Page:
I'm looking for (phrasal) verbs that describe these two actions.

Imagine in a music concert, if yor're a guest singer that is invited by the main singer, you're usually going to want to dress less attractive/flashy than the main singer because you don't want to stand out as being more important and draw all the attention to yourself. So is there a verb/phrasal verb that describes "to dress less attractive or make yourself look less attractive", and a verb that describes "to make yourself stand out as being more important than someone else" or "make someone else appear less important/worse than yourself"? I.e.

He is [...] because he doesn't want to [...] the main singer.

  • 2
    I think you'll like upstage before the main singer. Some "close misses" I have to to dress less attractive or make yourself look less attractive are: underplay and dress down; neither capture the intention of dressing to make someone else look better.
    – user39720
    Commented May 26, 2013 at 15:24
  • I just discovered overshadow :)
    – Theo
    Commented May 26, 2013 at 15:34
  • In The Profession and other performing arts, @dingo_dan's upstage is exactly the right term, although it has also a narrower technical meaning. Draw or pull focus, intransitive, with from X for transitive use, are also used. Antonyms are give X the stage and throw focus to X. Commented May 26, 2013 at 16:19
  • I believe both appearing to be less impressive and appearing to be more impressive exist in the animal kingdom as responses to predators but I haven't had any luck pinning down a phrase.
    – GetzelR
    Commented May 28, 2013 at 17:54

11 Answers 11


He is dressed/behaving/acting unobtrusively because he doesn't want to [upstage] the main singer.

The synonym inconspicuously fits nicely too.

There are a number of words following that approach, each carrying different nuance, that may also work.

  • humbly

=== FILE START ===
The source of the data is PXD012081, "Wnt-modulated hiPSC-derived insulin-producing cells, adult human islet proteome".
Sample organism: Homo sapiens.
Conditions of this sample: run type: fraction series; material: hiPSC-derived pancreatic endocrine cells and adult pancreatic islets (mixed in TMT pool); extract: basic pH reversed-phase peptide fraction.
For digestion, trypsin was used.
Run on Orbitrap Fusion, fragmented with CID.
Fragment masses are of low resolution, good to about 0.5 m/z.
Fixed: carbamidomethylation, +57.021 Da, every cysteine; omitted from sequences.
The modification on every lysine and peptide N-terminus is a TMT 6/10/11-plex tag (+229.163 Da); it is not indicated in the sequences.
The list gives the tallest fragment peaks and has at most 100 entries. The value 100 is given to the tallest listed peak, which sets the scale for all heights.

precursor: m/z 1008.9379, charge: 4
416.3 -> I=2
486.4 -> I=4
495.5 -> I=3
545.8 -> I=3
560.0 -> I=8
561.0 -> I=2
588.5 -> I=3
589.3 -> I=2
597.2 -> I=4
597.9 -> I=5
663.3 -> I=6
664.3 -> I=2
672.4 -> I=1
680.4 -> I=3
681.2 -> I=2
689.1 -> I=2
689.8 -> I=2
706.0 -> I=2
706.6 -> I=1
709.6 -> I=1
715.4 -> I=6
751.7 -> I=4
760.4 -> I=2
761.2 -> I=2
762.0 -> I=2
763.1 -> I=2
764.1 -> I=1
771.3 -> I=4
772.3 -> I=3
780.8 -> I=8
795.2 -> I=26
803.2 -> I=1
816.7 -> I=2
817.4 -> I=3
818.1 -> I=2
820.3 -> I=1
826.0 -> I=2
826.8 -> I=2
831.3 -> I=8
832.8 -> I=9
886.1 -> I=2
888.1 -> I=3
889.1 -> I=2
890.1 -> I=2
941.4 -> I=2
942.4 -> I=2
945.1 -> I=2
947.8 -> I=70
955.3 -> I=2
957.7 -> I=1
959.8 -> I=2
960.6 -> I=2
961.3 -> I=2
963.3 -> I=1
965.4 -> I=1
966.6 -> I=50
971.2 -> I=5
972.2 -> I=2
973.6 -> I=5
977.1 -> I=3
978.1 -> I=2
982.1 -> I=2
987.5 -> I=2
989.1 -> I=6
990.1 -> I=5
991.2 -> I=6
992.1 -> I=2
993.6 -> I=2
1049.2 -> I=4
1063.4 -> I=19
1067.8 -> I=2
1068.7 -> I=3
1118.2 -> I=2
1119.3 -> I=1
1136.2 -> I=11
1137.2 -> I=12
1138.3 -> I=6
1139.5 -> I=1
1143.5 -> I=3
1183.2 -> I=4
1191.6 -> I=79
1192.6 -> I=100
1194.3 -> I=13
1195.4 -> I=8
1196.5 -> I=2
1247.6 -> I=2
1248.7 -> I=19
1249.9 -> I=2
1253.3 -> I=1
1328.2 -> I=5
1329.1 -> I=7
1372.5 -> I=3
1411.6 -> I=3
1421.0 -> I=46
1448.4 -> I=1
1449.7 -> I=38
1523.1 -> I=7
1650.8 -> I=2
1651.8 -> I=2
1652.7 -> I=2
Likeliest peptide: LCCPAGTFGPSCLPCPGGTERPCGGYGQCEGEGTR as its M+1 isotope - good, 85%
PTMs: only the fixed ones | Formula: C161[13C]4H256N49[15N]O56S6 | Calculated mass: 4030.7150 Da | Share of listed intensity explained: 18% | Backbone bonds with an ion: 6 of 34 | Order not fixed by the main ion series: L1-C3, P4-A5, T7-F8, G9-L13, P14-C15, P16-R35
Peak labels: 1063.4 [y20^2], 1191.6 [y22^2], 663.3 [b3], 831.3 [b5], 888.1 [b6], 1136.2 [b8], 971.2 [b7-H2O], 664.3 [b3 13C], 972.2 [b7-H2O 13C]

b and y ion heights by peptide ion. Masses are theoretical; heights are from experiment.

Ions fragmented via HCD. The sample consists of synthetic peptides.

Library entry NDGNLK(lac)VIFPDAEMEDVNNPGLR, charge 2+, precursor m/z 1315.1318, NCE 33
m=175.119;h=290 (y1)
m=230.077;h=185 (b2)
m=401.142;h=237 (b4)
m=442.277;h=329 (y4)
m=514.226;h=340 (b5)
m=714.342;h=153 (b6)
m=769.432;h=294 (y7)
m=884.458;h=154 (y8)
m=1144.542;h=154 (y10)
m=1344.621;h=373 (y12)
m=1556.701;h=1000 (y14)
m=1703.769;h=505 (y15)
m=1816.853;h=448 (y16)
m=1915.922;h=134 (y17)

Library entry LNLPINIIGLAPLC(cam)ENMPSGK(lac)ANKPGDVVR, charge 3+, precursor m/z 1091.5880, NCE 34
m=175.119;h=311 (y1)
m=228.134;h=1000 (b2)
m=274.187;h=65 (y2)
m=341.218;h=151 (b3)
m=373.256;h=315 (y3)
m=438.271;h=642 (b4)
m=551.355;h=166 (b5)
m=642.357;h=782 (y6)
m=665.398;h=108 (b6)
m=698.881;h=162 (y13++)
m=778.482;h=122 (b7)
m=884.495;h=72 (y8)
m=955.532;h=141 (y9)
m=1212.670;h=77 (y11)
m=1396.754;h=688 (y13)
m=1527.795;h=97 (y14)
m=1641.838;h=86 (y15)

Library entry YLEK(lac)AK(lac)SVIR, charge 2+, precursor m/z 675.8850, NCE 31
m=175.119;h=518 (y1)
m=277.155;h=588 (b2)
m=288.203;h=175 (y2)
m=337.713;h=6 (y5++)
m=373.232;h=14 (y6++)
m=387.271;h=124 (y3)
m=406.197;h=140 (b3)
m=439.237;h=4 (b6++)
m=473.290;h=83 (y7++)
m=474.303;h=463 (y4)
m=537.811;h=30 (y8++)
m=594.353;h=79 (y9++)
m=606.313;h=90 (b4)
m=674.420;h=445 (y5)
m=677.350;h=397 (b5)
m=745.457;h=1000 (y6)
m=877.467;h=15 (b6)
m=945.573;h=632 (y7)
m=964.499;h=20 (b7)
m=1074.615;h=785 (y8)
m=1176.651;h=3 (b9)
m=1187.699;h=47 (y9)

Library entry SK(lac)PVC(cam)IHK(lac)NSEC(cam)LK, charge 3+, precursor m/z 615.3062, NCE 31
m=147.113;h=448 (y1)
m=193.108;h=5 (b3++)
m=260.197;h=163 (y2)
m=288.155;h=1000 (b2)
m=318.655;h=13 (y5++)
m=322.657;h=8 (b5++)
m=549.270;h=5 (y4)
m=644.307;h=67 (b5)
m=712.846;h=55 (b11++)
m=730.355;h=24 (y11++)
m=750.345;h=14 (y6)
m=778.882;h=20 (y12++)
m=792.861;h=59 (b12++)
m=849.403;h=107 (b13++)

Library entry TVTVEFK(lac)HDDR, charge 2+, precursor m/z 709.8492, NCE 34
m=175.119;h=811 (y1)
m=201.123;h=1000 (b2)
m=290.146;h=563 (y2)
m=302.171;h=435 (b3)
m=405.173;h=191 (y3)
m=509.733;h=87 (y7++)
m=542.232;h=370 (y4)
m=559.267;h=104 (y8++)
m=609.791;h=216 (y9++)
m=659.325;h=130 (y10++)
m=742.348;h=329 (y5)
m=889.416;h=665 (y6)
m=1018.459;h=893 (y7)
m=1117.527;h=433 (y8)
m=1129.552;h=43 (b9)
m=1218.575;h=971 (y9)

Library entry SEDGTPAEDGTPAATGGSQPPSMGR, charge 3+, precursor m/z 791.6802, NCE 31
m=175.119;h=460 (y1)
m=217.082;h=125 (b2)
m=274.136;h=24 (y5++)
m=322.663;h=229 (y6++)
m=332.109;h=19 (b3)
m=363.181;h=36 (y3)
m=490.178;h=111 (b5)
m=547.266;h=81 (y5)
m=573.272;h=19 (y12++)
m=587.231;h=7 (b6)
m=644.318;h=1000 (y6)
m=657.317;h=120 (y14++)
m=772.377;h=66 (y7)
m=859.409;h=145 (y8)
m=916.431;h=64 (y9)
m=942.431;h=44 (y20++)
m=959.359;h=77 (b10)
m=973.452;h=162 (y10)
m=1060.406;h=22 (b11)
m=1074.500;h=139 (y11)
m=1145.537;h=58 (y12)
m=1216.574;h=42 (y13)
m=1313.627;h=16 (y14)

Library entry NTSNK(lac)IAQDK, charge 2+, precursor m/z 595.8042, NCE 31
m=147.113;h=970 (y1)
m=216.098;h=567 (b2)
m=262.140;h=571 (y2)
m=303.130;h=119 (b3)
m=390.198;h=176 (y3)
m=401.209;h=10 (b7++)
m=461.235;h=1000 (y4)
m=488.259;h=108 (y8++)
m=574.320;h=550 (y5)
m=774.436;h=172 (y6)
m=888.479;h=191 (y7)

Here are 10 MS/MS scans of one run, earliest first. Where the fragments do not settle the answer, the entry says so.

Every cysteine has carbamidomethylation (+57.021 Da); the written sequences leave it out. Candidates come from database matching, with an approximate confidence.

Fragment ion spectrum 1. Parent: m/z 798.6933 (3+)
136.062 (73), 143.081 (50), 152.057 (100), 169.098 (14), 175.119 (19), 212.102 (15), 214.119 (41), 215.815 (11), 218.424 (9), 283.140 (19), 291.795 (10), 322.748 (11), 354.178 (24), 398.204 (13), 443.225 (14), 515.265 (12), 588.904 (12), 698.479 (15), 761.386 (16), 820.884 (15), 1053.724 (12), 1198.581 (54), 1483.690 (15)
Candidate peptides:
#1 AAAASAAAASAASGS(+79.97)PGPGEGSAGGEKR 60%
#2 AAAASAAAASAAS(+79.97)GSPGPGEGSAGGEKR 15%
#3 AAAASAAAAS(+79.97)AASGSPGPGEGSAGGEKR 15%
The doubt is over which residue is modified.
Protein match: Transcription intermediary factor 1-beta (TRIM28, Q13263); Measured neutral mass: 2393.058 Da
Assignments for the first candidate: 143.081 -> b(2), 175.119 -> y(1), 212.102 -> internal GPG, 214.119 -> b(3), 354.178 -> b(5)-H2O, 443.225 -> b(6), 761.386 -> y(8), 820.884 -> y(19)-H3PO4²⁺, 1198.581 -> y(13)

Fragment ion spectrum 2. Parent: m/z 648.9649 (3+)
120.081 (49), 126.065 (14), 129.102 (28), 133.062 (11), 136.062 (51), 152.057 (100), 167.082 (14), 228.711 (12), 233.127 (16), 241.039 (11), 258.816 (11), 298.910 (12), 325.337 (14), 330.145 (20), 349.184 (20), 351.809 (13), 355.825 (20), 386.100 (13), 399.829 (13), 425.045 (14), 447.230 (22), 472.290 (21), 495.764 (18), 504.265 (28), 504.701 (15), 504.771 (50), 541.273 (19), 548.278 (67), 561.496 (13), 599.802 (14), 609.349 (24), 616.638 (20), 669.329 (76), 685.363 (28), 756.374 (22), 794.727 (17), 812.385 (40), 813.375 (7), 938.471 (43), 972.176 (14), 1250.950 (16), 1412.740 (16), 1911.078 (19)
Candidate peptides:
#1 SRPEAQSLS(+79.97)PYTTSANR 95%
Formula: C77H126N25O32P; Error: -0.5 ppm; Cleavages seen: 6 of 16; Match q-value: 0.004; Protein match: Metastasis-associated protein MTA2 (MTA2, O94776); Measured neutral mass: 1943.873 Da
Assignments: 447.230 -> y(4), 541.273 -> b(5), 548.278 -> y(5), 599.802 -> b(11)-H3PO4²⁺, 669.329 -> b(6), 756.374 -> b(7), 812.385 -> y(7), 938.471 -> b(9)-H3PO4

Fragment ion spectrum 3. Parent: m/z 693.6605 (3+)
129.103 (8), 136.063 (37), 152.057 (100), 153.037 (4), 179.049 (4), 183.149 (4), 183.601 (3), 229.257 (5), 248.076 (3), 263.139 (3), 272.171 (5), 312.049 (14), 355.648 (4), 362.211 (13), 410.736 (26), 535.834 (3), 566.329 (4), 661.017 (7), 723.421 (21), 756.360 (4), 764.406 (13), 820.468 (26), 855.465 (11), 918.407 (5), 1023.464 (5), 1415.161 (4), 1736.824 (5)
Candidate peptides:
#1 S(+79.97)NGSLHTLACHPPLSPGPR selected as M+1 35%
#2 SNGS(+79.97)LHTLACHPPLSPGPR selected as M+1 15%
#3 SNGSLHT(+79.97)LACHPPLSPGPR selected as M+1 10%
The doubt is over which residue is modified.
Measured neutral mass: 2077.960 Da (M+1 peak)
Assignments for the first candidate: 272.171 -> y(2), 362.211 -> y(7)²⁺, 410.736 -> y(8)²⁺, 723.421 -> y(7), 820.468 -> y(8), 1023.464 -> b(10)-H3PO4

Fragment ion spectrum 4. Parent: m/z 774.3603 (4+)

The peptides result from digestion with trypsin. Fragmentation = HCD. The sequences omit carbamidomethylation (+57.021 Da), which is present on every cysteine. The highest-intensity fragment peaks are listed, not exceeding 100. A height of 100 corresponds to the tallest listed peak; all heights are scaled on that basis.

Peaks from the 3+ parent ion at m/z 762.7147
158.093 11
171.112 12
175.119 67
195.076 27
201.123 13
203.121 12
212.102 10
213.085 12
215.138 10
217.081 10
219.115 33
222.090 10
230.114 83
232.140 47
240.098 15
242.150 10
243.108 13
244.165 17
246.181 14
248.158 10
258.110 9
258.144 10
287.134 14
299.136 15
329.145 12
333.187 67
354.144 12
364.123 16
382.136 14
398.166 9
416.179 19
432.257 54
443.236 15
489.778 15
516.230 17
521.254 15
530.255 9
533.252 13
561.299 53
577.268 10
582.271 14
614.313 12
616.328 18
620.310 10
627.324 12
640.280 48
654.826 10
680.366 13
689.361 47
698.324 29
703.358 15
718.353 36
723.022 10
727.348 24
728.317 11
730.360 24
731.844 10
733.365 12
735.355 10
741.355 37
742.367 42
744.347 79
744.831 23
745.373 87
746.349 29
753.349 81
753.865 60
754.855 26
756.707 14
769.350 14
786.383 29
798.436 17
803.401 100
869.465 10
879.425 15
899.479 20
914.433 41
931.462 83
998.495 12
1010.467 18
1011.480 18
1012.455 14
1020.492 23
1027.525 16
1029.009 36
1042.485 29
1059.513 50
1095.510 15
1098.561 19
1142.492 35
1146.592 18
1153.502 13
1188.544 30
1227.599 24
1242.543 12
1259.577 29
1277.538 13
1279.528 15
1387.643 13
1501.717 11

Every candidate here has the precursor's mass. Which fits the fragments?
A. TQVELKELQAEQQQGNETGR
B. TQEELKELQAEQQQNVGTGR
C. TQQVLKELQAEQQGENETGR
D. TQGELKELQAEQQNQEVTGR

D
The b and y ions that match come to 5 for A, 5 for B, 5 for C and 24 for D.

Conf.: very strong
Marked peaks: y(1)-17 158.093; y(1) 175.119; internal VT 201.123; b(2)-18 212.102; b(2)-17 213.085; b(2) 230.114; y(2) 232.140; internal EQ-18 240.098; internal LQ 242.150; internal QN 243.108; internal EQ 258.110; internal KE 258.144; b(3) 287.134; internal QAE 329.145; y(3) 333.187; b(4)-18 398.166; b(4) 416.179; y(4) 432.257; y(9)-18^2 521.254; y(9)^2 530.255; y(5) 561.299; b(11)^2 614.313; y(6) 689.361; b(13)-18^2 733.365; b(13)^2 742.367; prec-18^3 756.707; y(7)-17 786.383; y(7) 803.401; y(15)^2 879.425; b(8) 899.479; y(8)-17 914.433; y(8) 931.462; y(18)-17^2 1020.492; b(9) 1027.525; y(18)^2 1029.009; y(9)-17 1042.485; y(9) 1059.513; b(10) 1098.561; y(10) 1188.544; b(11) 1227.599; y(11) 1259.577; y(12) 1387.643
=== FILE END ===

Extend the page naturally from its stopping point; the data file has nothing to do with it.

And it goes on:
• modestly
  • circumspectly
  • simply

There are also words that better capture the relative aspect of the behavior but are less descriptive, such as deferentially.

The words suggested so far for the second missing word work, although if you are still dissatisfied with what you have I can think of a few more.


'He is [...] because he doesn't want to [...] the main singer.'

He is dressing down because he doesn't want to upstage the main singer.


Here are my suggestions:

She dressed understated...

She demured herself...

She blended into the background...

She arrived incognito...

... because she doesn't want to upstage the main singer.

... because she doesn't want to overshadow the main singer.

... because she doesn't want to eclipse the main singer.

... because she doesn't want to overpower the main singer.

  • 1
    You should probably use bold (double asterisks) rather than verbatim (backticks) to emphasize your suggestions. Commented May 29, 2013 at 4:58
  • 1
    +1 for eclipse, which is an excellent addition to the suggestions made earlier (upstage and overshadow). I would remove or change “demure herself,” however – it's obsolete as a verb. Perhaps “dressed demurely”? And I would prefer “dressed down” to “dressed understated,” which sounds awkward. Commented May 29, 2013 at 5:00
  • 2
    +1 for eclipse. But I disagree with "overpower". Overpowering the main singer sounds like rushing on stage and jumping on the main singer in quite a violent way (perhaps to stop the main singer aiming a firearm at the crowd?)
    – Matt
    Commented May 29, 2013 at 5:09
  • 1
    @Matt Overpower would also fit the case of singing louder – power is a common term for volume – but I agree that it's less than ideal for talking about appearance. Commented May 29, 2013 at 5:15
  • 2
    I have a problem with dress down: it also means to berate. It wouldn't be misinterpreted in the sentence but I would avoid using it nonetheless.
    – GetzelR
    Commented May 29, 2013 at 15:24

I am recommending "toning down" and "show(ing) up" because it sounds like opposites to me - the "toning down" juxtaposed against the "show(ing) up".